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Protecting yourself from the sun's rays

Thursday, June 27, 2013

Picking the right sunscreen can be confusing. UVA…UVB…SPF? Where to begin?

For starters, you should purchase a new bottle of sunscreen every year that provides broad-spectrum protection from the sun’s harmful ultraviolet rays (UVA and UVB). Products with active ingredients including titanium dioxide or zinc oxide provide the most efficient coverage with the lowest irritation.

Broad spectrum sunscreens with sunscreen protection factor (SPF) rated 30 or higher are recommended. All sunscreens should be applied 30 minutes before exposure to the sun and reapplied every two hours. They should be reapplied more frequently after swimming or sweating. Use sunscreen even on overcast days.

Following these recommendations for using sunscreen can help to prevent sun burns, premature aging of the skin and potential skin cancers attributed to long term sun exposure.

Here are some additional tips for protection against sun’s damaging rays this summer:

  • Avoid direct exposure to the sun between 10 a.m. and 4 p.m.
  • Wear your shade! Wide brimmed hats are a great way to provide extra skin protection. Also, protective clothing like rash guard shirts worn while swimming or at the beach can provide 50+ ultraviolet protection factor. A wet cotton T-shirt only provides ultraviolet protection factor of 5.
  • Seek the shade whenever possible, but remember ultraviolet rays can be reflected off of water and metallic surfaces, so be aware.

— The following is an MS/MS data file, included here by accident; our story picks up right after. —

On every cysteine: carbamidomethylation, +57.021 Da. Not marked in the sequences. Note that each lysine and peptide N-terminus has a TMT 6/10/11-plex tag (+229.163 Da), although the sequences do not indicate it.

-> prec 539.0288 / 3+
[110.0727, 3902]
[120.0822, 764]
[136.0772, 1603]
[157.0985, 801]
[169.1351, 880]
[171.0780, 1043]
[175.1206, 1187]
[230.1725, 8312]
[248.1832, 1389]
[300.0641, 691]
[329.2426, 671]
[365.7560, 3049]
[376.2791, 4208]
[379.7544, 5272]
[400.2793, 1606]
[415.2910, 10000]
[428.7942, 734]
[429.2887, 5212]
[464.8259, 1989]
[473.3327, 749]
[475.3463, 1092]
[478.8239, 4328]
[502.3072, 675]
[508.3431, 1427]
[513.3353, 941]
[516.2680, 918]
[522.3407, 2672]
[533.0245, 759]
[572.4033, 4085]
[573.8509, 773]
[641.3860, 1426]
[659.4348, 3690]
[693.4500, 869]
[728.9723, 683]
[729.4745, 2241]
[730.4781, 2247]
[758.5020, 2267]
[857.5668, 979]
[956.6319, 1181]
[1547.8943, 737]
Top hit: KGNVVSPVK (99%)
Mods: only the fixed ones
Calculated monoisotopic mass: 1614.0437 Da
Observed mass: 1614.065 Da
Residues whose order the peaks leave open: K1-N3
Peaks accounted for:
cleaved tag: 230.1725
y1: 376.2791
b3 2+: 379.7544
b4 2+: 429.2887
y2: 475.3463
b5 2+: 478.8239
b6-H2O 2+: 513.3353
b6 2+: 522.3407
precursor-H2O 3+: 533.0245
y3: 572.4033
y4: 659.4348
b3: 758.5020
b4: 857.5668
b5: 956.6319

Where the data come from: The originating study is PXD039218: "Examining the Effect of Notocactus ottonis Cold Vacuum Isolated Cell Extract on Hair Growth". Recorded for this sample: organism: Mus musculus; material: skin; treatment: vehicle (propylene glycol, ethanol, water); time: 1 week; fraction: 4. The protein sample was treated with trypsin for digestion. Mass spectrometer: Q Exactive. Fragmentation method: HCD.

Don’t take sun protection lightly. Skin cancer is the most common cancer, accounting for nearly half of all cancers in the United States. Each year, more than 3.5 million cases of basal and squamous cell skin cancer are diagnosed. Melanoma, the most serious type of skin cancer, will account for more than 76,600 cases of skin cancer in 2013.

The good news is most skin cancers are treatable if detected early. Examine your skin at home on a monthly basis and then seek the advice of your healthcare provider if you notice the following:

  • A sore or growth that will not heal, bleeds, or is tender to touch may be a sign of a developing skin cancer.
  • An existing or new mole that develops:
  • Asymmetry of color
  • Borders that become irregular and less smooth, notched or ill defined
  • Color that becomes darker or begins to fade
  • Diameter (size) increases
  • Evolution in appearance over a 4 week period

Protecting your skin and detecting early changes will keep your skin healthy for life.

David J. Dorenfeld, PA-C
Novant Health Dermatology Associates

Novant Health Dermatology Associates provides dermatological care for children, teens and adults. Patients receive personalized evaluation and are offered access to the newest treatments to manage and correct disorders of the skin, hair and nails.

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